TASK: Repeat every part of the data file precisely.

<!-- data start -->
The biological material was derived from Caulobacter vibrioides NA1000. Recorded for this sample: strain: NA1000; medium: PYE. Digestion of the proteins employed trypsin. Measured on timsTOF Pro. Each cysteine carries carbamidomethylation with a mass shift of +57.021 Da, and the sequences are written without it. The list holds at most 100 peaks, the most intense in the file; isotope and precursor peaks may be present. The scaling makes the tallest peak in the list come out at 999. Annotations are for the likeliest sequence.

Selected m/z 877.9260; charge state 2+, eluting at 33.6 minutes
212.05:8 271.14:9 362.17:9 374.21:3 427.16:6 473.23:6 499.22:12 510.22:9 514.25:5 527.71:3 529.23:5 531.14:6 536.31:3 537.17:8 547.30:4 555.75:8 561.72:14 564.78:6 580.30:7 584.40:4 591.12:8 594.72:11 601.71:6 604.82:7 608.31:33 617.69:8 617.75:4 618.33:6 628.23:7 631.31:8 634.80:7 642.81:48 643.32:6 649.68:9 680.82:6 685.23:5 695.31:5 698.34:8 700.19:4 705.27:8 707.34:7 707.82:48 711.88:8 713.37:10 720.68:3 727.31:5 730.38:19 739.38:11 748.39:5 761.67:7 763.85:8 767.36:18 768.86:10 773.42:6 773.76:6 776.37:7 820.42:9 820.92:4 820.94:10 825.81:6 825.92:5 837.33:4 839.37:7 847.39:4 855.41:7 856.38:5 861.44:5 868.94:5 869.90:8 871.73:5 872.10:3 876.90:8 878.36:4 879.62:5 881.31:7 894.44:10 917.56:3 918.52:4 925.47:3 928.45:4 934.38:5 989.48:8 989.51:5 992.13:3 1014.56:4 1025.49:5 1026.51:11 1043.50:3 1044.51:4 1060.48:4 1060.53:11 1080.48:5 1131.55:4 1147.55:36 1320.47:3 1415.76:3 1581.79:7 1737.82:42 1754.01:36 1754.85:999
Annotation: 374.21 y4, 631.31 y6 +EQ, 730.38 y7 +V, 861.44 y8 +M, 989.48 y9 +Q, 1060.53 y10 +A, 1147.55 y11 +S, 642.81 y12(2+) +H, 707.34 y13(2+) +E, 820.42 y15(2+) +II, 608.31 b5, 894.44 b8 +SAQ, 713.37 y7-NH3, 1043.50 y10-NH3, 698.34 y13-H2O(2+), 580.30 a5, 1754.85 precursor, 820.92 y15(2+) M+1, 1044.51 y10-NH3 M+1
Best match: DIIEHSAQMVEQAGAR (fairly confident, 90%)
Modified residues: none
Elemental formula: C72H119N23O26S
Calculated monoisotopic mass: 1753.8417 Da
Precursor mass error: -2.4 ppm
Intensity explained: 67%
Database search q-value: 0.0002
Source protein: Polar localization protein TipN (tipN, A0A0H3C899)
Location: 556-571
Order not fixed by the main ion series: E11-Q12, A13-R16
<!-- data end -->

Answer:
The biological material was derived from Caulobacter vibrioides NA1000. Recorded for this sample: strain: NA1000; medium: PYE. Digestion of the proteins employed trypsin. Measured on timsTOF Pro. Each cysteine carries carbamidomethylation with a mass shift of +57.021 Da, and the sequences are written without it. The list holds at most 100 peaks, the most intense in the file; isotope and precursor peaks may be present. The scaling makes the tallest peak in the list come out at 999. Annotations are for the likeliest sequence.

Selected m/z 877.9260; charge state 2+, eluting at 33.6 minutes
212.05:8 271.14:9 362.17:9 374.21:3 427.16:6 473.23:6 499.22:12 510.22:9 514.25:5 527.71:3 529.23:5 531.14:6 536.31:3 537.17:8 547.30:4 555.75:8 561.72:14 564.78:6 580.30:7 584.40:4 591.12:8 594.72:11 601.71:6 604.82:7 608.31:33 617.69:8 617.75:4 618.33:6 628.23:7 631.31:8 634.80:7 642.81:48 643.32:6 649.68:9 680.82:6 685.23:5 695.31:5 698.34:8 700.19:4 705.27:8 707.34:7 707.82:48 711.88:8 713.37:10 720.68:3 727.31:5 730.38:19 739.38:11 748.39:5 761.67:7 763.85:8 767.36:18 768.86:10 773.42:6 773.76:6 776.37:7 820.42:9 820.92:4 820.94:10 825.81:6 825.92:5 837.33:4 839.37:7 847.39:4 855.41:7 856.38:5 861.44:5 868.94:5 869.90:8 871.73:5 872.10:3 876.90:8 878.36:4 879.62:5 881.31:7 894.44:10 917.56:3 918.52:4 925.47:3 928.45:4 934.38:5 989.48:8 989.51:5 992.13:3 1014.56:4 1025.49:5 1026.51:11 1043.50:3 1044.51:4 1060.48:4 1060.53:11 1080.48:5 1131.55:4 1147.55:36 1320.47:3 1415.76:3 1581.79:7 1737.82:42 1754.01:36 1754.85:999
Annotation: 374.21 y4, 631.31 y6 +EQ, 730.38 y7 +V, 861.44 y8 +M, 989.48 y9 +Q, 1060.53 y10 +A, 1147.55 y11 +S, 642.81 y12(2+) +H, 707.34 y13(2+) +E, 820.42 y15(2+) +II, 608.31 b5, 894.44 b8 +SAQ, 713.37 y7-NH3, 1043.50 y10-NH3, 698.34 y13-H2O(2+), 580.30 a5, 1754.85 precursor, 820.92 y15(2+) M+1, 1044.51 y10-NH3 M+1
Best match: DIIEHSAQMVEQAGAR (fairly confident, 90%)
Modified residues: none
Elemental formula: C72H119N23O26S
Calculated monoisotopic mass: 1753.8417 Da
Precursor mass error: -2.4 ppm
Intensity explained: 67%
Database search q-value: 0.0002
Source protein: Polar localization protein TipN (tipN, A0A0H3C899)
Location: 556-571
Order not fixed by the main ion series: E11-Q12, A13-R16